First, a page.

We clocked it at 34 miles and we did not stray far from the coastline, anyone else experience that?

The Lost Coast is definitely my favorite backpacking trip I have done so far. My Dad and I hiked this in 3 days/2 nights. We hiked 12 miles on day 1, 8 miles on day 2, and 4 miles on day 3. I really recommend doing as many miles as you can on the first day to have an easy hike out the last day because it is all sand over the last stretch. The best part of the trip was getting the chance to see a bear! We started day 3 around 7AM and about an hour in, we hear movement through the bushes on the ridge to our left and turns out it was a bear cub! Bears are really out there so be cautious of your food and scented items. If you are thinking about this hike, go do it! You will not regret hiking the Lost Coast.

backpacking
1 month ago

Amazing hike! Definitely need a tide chart for this one, but if you take the shuttle, you can ask them ahead of time for one. Our driver adjusted the tide chart the morning of the hike. Each day was adjusted and it definitely came in handy. We had a slow Day 1 on the trail and got stuck at the overland pass at the start of the first impassable zone. Instead of hiking back and setting up camp for the night, we waited until the tide was receding to start a sunset/night hike through the tide zone and another 2 to the Spanish Flats. It was mildly dangerous, but we had headlamps and were able to hike under the Milky Way. Definitely my favorite part of the trip.

Only took the trail to the lighthouse. Hard to know exactly where trail is...lots of walking on sand which is a bit disorienting and takes energy and time. The lighthouse is viewable from the spot marked on the map, but it was at least another mile before we reached it. I would recommend trying it out, but be prepared for a lot of walking on sand (wear proper shoes) and a longer walk to the lighthouse than was shown on the app.

I've hiked this trail several times it has been different each time due to tides winds and rains. You never know what's going to happen. A true adventure trail

Can't wait to do it again!

My first backpacking trip! What a beautifully challenging and rewarding journey!

Awesome stuff..

I keep writing an actual review, but it's not saving here. sorry folks!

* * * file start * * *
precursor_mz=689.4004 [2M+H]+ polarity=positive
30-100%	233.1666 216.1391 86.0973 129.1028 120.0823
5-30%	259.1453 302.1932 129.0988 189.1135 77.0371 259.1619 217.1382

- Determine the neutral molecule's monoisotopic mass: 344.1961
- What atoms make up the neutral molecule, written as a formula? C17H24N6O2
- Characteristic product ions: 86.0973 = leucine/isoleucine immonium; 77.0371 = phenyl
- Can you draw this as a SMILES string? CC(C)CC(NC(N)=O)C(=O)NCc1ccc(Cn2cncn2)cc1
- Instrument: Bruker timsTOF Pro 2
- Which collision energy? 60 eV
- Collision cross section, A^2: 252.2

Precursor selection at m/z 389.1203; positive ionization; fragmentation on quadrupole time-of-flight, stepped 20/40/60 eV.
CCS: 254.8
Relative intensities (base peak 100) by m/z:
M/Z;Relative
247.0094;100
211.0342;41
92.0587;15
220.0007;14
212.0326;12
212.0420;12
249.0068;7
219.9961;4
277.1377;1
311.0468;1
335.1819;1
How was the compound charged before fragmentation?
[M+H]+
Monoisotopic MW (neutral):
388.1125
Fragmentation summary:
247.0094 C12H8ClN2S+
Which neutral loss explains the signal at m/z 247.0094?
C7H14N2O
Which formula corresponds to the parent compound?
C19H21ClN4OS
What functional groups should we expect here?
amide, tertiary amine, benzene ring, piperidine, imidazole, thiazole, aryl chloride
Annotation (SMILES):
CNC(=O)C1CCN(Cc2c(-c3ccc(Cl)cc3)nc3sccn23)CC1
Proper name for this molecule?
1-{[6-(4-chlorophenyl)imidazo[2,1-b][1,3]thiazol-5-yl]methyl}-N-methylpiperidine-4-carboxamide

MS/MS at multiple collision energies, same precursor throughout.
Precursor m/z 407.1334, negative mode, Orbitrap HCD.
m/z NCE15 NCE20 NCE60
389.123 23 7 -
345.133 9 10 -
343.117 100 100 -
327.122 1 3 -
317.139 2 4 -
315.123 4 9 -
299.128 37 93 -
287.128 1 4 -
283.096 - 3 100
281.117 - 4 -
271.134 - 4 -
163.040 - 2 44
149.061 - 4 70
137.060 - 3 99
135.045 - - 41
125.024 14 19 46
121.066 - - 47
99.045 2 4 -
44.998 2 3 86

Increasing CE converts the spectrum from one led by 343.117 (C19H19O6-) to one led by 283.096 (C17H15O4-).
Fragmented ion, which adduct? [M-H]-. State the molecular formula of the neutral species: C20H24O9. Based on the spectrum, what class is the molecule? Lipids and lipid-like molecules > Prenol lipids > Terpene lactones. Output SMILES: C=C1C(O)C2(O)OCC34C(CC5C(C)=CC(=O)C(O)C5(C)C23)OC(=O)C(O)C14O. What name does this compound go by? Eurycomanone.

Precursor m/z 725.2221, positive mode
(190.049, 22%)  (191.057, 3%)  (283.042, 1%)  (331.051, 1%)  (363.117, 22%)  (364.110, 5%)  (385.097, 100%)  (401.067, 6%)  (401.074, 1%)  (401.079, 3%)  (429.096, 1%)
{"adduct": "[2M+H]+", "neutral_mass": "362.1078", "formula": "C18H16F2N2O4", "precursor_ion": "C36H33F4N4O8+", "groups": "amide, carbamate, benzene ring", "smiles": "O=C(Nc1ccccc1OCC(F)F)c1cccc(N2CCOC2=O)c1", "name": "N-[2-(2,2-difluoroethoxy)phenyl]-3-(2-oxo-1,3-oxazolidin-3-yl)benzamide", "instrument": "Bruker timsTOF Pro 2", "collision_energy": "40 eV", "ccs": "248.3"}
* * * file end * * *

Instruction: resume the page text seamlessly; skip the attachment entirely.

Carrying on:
The Lost Coast is interesting. It has a mix of terrain unlike any other place I have backpacked. You go from brown fine sand to small gravel to larger gravel back to fine sand and then walking through a field to then go boulder hopping and then finish with fine black sand. The great part about it is that when you are getting sick of walking on one type of terrain, it will change in another mile. If you bring your dog please, please, please bring booties.
You do need to watch out for rattlesnakes, scorpions and poison oak when settling down for the night. We encountered each of these.
We started off camping in Mattole Friday night and set off early Saturday morning and hiked 12 miles the first day, about 10 the second day and 3 the last day. If you camp at Mattole bring a jug of water to start out your morning, the spigots there do not work but the first stream is about 2 miles away so you can make it.
I do recommend getting an official map of the area, it totally helps you navigate if you do not take a shuttle and decide to leave one car at Mattole and the other at Black Sands.

This hike is amazing! We started at 6PM On a Thursday and were back at our car at 1PM on Saturday. We planned to take longer but didn't want to stop hiking at noon on day 2. The hike is stunning and we saw so many animals.
The sand and rocks however are NO JOKE! The last 7ish miles are ALL on the beach!! So beautiful but damn that makes it hard. Timing the mileage with the tide, however, ended up being super easy. Definitely would recommend this Trail!